One prospective juror remarked that Hutson was a "very good" Sunday School teacher. He is such a good Sunday School teacher that Haywood Patterson is to spend seventy-five years in prison.

The knife and gun fracas between a deputy sheriff and Ozie Powell, one of the Scottsboro defendants, which took place on the top of Lacon Mountain on the road from Decatur to Birmingham, helps to obscure the complicated case. The original trial in Scottsboro, with a hurried conviction without proper defense and with a mill band playing "There'll Be a Hot Time in the Old Town Tonight" under the courthouse windows, was a form of legal violence that barely stopped short of a major tragedy. The fact is that since then, during the five years of the case, seven of the defendants have never even been brought to trial. It would be strange indeed if stronger minds than those of these black derelicts were not preyed upon by fear, despair, and hate; and for five years the boys, who have grown into young manhood, have known only the companionship of criminals and riff-raff. Ozie Powell, who by his desperate act further endangered himself and his companions, has been brooding about these things. Jail madness seems the most likely explanation. Unfortunately more than ever the case is restored to the basis of passion, and the racial, social, and legal principles arc further obscured. The boys will lose sympathy, here and elsewhere, but, just as much as ever, justice as well as the boys will remain on trial.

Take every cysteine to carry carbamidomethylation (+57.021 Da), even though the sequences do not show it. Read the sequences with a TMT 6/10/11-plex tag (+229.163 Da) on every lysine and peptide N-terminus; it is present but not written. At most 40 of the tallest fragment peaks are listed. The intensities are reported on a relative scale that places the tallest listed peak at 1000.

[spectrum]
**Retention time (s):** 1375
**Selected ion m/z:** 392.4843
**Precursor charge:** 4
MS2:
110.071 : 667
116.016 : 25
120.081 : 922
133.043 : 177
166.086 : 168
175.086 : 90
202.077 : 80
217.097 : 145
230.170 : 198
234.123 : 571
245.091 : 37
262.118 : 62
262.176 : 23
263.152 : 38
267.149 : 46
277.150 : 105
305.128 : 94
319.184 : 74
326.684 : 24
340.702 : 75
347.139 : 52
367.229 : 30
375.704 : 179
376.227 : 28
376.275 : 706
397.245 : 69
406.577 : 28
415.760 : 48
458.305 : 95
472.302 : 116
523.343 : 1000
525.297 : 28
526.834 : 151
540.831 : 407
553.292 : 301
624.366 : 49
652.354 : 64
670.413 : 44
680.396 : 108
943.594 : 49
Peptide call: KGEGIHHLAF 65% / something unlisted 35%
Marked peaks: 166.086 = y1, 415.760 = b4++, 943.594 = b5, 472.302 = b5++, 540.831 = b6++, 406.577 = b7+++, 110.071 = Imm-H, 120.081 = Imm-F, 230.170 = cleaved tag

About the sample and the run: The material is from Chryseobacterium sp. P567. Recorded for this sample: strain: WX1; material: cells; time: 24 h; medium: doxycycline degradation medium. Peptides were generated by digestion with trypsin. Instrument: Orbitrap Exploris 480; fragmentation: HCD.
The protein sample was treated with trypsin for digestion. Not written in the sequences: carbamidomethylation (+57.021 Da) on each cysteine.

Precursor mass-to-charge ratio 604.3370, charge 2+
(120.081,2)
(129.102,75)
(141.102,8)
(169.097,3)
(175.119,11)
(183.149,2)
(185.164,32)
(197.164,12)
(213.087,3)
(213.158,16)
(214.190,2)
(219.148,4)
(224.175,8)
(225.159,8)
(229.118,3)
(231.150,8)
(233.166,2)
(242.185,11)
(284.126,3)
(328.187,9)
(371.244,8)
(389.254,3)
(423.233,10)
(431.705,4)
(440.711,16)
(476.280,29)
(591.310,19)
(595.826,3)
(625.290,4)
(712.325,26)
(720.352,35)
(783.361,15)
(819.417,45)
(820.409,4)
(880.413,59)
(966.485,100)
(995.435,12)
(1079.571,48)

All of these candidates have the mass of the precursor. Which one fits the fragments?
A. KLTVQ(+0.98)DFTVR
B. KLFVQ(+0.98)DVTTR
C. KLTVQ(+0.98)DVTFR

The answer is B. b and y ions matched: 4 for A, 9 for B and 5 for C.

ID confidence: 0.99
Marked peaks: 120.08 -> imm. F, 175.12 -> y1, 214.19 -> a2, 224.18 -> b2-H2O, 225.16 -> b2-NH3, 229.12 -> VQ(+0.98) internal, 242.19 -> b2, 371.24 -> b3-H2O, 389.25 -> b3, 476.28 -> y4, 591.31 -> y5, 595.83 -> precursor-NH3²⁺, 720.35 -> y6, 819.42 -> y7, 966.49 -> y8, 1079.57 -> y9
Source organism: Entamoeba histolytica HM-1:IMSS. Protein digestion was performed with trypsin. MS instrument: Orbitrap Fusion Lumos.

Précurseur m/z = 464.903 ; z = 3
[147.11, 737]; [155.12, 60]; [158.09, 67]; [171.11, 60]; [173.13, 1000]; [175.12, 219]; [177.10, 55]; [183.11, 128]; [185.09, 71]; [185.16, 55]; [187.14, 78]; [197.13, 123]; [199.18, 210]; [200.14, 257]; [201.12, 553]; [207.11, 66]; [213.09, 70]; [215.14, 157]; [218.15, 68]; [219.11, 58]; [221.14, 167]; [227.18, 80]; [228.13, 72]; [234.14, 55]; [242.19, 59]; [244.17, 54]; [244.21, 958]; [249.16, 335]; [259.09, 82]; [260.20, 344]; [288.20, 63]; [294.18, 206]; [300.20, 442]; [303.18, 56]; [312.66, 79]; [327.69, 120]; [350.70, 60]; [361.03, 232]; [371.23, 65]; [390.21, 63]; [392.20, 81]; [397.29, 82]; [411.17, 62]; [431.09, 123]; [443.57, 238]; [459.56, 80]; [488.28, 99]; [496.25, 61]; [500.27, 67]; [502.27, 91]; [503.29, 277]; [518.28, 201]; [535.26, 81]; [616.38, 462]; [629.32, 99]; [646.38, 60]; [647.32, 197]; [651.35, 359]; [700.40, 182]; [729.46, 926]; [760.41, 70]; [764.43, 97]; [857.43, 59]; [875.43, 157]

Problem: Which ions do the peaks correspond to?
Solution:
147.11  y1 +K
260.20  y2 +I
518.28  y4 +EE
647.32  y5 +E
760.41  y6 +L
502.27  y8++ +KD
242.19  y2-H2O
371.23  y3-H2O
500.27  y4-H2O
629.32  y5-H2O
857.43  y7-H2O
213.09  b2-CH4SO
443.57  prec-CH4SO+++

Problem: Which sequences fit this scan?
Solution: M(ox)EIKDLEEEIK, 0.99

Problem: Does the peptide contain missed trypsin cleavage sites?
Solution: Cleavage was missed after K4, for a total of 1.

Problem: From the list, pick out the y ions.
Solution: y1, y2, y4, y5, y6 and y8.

From The Nation Vol. 142, No. 3683. February 5, 1936.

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Title Carleton Beals: "The Scottsboro Puppet Show," The Nation (1936) Type of Content Contextual Criticism
Criticism Author Carleton Beals Criticism Target Kay Boyle
Criticism Type Poet Originally Posted 31 May 2015